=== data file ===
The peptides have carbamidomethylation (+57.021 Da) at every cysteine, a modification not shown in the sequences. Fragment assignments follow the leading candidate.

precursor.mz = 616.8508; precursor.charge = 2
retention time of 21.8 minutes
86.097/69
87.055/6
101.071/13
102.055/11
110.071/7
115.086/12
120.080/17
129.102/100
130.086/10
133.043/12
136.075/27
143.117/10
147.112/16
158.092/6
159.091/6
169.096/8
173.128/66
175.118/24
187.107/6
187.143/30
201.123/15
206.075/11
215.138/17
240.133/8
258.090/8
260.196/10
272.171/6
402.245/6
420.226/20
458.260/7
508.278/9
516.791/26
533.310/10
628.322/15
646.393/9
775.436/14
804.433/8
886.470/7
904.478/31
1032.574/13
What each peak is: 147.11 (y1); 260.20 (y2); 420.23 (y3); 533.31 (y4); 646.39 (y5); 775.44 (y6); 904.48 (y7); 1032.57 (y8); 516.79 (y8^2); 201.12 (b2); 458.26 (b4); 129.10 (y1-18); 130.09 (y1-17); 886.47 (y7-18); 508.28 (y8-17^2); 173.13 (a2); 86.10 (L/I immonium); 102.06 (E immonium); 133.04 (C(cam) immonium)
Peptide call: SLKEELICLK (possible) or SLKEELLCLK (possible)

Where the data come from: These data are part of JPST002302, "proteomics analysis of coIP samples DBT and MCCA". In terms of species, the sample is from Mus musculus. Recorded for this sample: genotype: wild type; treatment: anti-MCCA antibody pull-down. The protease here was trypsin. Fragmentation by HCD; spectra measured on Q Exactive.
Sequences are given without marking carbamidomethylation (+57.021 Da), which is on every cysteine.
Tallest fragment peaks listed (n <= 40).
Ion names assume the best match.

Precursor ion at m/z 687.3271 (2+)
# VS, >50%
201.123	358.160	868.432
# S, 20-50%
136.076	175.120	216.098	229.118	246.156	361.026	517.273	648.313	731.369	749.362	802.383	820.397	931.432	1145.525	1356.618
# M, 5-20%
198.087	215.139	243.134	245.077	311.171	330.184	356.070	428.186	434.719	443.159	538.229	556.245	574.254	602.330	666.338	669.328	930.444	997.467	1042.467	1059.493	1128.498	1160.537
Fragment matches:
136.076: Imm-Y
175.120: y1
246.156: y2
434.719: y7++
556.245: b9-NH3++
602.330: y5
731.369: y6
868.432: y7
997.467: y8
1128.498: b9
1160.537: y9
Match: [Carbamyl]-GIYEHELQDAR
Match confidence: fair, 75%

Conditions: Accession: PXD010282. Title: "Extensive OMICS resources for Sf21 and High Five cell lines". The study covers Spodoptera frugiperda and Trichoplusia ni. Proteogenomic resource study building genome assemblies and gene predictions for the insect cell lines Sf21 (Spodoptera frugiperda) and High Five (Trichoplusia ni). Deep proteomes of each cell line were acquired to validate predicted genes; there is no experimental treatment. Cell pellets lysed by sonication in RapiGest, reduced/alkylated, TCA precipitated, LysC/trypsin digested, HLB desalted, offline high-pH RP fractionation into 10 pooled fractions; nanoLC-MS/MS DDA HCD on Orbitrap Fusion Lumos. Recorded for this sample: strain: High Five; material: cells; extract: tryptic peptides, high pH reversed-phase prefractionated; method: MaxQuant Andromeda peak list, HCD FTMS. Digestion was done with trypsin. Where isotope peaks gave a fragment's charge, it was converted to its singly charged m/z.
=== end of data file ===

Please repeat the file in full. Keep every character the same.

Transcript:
The peptides have carbamidomethylation (+57.021 Da) at every cysteine, a modification not shown in the sequences. Fragment assignments follow the leading candidate.

precursor.mz = 616.8508; precursor.charge = 2
retention time of 21.8 minutes
86.097/69
87.055/6
101.071/13
102.055/11
110.071/7
115.086/12
120.080/17
129.102/100
130.086/10
133.043/12
136.075/27
143.117/10
147.112/16
158.092/6
159.091/6
169.096/8
173.128/66
175.118/24
187.107/6
187.143/30
201.123/15
206.075/11
215.138/17
240.133/8
258.090/8
260.196/10
272.171/6
402.245/6
420.226/20
458.260/7
508.278/9
516.791/26
533.310/10
628.322/15
646.393/9
775.436/14
804.433/8
886.470/7
904.478/31
1032.574/13
What each peak is: 147.11 (y1); 260.20 (y2); 420.23 (y3); 533.31 (y4); 646.39 (y5); 775.44 (y6); 904.48 (y7); 1032.57 (y8); 516.79 (y8^2); 201.12 (b2); 458.26 (b4); 129.10 (y1-18); 130.09 (y1-17); 886.47 (y7-18); 508.28 (y8-17^2); 173.13 (a2); 86.10 (L/I immonium); 102.06 (E immonium); 133.04 (C(cam) immonium)
Peptide call: SLKEELICLK (possible) or SLKEELLCLK (possible)

Where the data come from: These data are part of JPST002302, "proteomics analysis of coIP samples DBT and MCCA". In terms of species, the sample is from Mus musculus. Recorded for this sample: genotype: wild type; treatment: anti-MCCA antibody pull-down. The protease here was trypsin. Fragmentation by HCD; spectra measured on Q Exactive.
Sequences are given without marking carbamidomethylation (+57.021 Da), which is on every cysteine.
Tallest fragment peaks listed (n <= 40).
Ion names assume the best match.

Precursor ion at m/z 687.3271 (2+)
# VS, >50%
201.123	358.160	868.432
# S, 20-50%
136.076	175.120	216.098	229.118	246.156	361.026	517.273	648.313	731.369	749.362	802.383	820.397	931.432	1145.525	1356.618
# M, 5-20%
198.087	215.139	243.134	245.077	311.171	330.184	356.070	428.186	434.719	443.159	538.229	556.245	574.254	602.330	666.338	669.328	930.444	997.467	1042.467	1059.493	1128.498	1160.537
Fragment matches:
136.076: Imm-Y
175.120: y1
246.156: y2
434.719: y7++
556.245: b9-NH3++
602.330: y5
731.369: y6
868.432: y7
997.467: y8
1128.498: b9
1160.537: y9
Match: [Carbamyl]-GIYEHELQDAR
Match confidence: fair, 75%

Conditions: Accession: PXD010282. Title: "Extensive OMICS resources for Sf21 and High Five cell lines". The study covers Spodoptera frugiperda and Trichoplusia ni. Proteogenomic resource study building genome assemblies and gene predictions for the insect cell lines Sf21 (Spodoptera frugiperda) and High Five (Trichoplusia ni). Deep proteomes of each cell line were acquired to validate predicted genes; there is no experimental treatment. Cell pellets lysed by sonication in RapiGest, reduced/alkylated, TCA precipitated, LysC/trypsin digested, HLB desalted, offline high-pH RP fractionation into 10 pooled fractions; nanoLC-MS/MS DDA HCD on Orbitrap Fusion Lumos. Recorded for this sample: strain: High Five; material: cells; extract: tryptic peptides, high pH reversed-phase prefractionated; method: MaxQuant Andromeda peak list, HCD FTMS. Digestion was done with trypsin. Where isotope peaks gave a fragment's charge, it was converted to its singly charged m/z.